EspañolThe Inter-American Press Association (IAPA) is urging Bolivian President Evo Morales to comply with freedom of press laws and not stigmatize the work of journalists.
During the association’s 73rd General Assembly, it denounced attacks on reporters and the media, demanding that the justice system in Bolivia sanction “perpetrators.”
“(We should) encourage the national government to comply with international treaties, the political constitution of the state and press laws that offer protection for journalistic work, (help them) avoid stigmatization … and also encourage the country’s justice system to sanction those responsible for attacks against journalists and media according to the current law, establishing the repair of eventual damages,” a statement from the association said.
The Bolivian Minister of Communication, Gisela Lopez Rivas, accused the IAPA of “using the noble profession of journalism to attack the people’s revolution.” She has tweeted against the international organization and has denied requests to grant them protection in Bolivia.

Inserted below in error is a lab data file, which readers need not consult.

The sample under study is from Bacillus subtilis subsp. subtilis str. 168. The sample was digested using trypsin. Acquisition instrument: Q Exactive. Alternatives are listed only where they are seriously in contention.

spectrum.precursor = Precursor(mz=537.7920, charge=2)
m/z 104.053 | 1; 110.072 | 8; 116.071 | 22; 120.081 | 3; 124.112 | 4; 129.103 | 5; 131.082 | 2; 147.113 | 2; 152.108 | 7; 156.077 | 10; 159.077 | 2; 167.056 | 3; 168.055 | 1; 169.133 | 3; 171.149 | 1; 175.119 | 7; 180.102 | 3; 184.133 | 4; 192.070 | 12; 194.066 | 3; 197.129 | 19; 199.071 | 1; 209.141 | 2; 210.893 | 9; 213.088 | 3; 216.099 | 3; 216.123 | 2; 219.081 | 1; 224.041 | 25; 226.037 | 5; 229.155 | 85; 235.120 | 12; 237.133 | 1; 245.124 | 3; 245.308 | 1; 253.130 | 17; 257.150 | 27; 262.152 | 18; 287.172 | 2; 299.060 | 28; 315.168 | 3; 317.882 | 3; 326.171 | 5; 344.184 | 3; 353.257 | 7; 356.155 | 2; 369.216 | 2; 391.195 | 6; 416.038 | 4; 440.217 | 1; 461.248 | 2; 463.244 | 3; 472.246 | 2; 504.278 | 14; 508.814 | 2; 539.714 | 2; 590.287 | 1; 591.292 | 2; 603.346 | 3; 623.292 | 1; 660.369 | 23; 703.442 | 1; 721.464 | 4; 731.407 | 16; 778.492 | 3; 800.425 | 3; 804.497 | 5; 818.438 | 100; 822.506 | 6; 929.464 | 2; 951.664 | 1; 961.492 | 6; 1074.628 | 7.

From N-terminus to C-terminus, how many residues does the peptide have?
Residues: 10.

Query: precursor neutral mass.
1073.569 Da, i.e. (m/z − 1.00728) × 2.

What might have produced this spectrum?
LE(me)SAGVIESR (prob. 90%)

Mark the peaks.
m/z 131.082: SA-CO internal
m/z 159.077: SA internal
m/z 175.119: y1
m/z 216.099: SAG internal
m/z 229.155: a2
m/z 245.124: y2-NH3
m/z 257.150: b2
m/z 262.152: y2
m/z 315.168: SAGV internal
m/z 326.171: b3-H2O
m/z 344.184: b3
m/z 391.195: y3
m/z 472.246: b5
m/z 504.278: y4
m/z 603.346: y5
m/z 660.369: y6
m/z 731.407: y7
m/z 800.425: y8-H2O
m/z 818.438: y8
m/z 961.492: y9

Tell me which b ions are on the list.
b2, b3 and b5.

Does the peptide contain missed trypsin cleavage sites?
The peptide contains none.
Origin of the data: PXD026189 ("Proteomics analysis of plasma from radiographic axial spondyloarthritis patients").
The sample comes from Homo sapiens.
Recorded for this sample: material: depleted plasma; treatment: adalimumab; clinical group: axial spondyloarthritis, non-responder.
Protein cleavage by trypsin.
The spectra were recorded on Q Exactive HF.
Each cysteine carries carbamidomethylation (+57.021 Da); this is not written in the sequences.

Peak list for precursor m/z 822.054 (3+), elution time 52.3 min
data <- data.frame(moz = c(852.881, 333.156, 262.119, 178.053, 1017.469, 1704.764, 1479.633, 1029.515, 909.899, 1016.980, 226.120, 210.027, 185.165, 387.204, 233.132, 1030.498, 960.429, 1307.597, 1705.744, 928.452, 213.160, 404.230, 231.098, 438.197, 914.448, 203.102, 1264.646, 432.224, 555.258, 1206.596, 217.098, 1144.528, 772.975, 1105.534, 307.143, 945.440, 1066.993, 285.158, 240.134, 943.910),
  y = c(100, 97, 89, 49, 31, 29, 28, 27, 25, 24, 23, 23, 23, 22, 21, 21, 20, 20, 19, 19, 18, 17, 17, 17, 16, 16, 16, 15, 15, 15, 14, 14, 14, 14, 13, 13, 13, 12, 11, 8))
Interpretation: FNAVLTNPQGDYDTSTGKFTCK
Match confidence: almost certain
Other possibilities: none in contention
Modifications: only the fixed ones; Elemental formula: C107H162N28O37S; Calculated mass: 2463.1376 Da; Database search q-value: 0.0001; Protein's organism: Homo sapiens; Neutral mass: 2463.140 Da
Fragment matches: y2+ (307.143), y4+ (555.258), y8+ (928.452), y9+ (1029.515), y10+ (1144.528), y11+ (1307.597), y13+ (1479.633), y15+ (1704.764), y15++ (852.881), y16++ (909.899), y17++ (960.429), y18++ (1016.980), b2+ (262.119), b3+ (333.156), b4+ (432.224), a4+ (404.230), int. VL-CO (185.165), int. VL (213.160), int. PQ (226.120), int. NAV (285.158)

SIP no tiene moral para exhortarnos. No somos colonia. Somos libres y soberanos. Derecho a la libertad de prensa e información garantizados
— Gisela López (@giselalopez68) October 31, 2017
The IAPA has no right to admonish us. We are not a colony. We are free and sovereign. The right to freedom of press and to information are guaranteed
According to the IAPA, behavior of persecution and harassment manifests in physical aggression that, in some cases, has even resulted in murder. The association also reported that most controversial cases usually occur in Bolivia, Brazil, Colombia, Cuba, Ecuador, El Salvador, the United States, Honduras, Mexico, Paraguay, Peru, the Dominican Republic and Venezuela.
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The Bolivian Associated Press (ANP) acknowledged that verbal and physical attacks against journalists have increased. The latest case was reported by the Police Operations Tactical Unit (UTOP) when a television reporter was physically assaulted.
“There has been an increase in verbal aggression, and in some cases even reports of physical attacks,” explained ANP President Marcelo Miralles. “There has also been human rights violations, incarceration and media intimidation.”
According to the ANP, in 2014 there were 23 cases. In 2015 the figure rose to 28 cases, and in 2016 the number increased to a staggering 59 cases.
Sources: Los Tiempos, El Deber.